Multi-asset broker FXTM has enriched its portfolio of regulated entities with a license from the Financial Services Commission (FSC) of the Republic of Mauritius.
The award-winning broker is already regulated and authorised by various regulatory bodies such as FSCA, CySEC, FCA and IFSC.
International growth strategy
The latest license is a result of FXTM’s monumental growth and continued international expansion.
“Mauritius is fast becoming an internationally recognised financial supervisor with a strong legal framework, providing protection to the public in non-banking financial products. International customers will now have the opportunity to receive services through (the newly regulated entity). Clients will continue to enjoy the same great service they have come to expect from FXTM,” said a spokesperson for FXTM.
The move comes after several European brokers reported a long period of declining trading volumes. To remind ourselves, the European and Securitues and Markets Authority (ESMA) implemented leverage caps and marketing restrictions for a number of financial instruments in the retail trading space. Those restrictions have impacted brokerages operating in this sector, which made Mauritius a preferred destination for those interested in operating an offshore brokerage.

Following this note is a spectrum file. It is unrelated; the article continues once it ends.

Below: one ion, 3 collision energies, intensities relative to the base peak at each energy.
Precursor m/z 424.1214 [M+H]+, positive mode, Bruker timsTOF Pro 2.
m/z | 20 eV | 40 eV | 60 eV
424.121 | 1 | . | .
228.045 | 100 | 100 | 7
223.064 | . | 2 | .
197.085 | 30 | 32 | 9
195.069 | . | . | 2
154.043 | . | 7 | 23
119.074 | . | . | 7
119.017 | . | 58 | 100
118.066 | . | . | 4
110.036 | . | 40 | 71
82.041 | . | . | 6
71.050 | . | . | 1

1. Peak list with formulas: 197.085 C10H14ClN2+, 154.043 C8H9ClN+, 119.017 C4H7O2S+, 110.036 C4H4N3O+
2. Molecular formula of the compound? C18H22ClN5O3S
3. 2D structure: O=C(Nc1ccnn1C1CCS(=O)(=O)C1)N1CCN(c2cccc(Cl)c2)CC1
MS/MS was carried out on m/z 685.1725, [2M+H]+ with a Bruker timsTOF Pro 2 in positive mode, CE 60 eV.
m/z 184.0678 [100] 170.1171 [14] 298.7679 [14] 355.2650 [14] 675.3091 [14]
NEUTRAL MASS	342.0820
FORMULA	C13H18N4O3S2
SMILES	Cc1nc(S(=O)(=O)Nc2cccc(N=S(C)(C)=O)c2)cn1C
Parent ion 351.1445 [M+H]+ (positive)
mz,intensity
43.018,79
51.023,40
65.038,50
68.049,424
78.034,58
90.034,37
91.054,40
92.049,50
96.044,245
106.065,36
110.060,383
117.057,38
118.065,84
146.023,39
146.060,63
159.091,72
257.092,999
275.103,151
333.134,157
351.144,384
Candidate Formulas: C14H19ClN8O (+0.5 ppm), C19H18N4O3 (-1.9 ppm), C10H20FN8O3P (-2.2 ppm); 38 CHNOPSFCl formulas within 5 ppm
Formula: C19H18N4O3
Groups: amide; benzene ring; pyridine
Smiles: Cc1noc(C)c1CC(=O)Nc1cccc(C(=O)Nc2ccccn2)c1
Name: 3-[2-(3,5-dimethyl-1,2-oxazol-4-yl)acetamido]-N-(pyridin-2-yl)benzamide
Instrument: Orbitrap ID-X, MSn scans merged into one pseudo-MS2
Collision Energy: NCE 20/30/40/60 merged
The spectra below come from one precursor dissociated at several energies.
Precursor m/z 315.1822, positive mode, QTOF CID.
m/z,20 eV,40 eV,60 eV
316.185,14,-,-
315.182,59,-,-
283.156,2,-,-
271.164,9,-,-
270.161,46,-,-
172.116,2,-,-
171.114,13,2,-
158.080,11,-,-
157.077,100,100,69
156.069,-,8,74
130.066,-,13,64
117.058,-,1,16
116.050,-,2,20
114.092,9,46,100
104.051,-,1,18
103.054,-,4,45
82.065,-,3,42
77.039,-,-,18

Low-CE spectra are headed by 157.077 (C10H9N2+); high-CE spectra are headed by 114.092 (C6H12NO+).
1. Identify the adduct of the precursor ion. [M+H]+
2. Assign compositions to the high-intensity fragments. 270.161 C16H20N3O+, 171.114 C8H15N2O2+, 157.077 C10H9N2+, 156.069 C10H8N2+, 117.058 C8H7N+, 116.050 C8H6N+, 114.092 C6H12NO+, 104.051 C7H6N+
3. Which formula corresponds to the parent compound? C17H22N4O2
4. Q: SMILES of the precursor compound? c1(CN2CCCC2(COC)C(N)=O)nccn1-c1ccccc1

About FSC Mauritius
The Financial Services Commission is a regulatory body that monitors all financial services in Maurtius, with the exception for global business and banking related transactions. It was established in 2001, and its vision is “to be an internationally recognised Financial Supervisor committed to the sustained development of Mauritius as a sound and competitive Financial Services Centre”.
Operating as a brokerage in Mauritus comes with various benefits such as low capital requirements of about €17,000, limited setup costs, and a favorable tax regime. However, recently it has become troublesome to obtain a forex license in Mauritius, which just proves the quality of FXTM as a broker.
Many providers are now opting for Belize instead of Mauritius, despite the higher capital requirements and more expensive fee structure.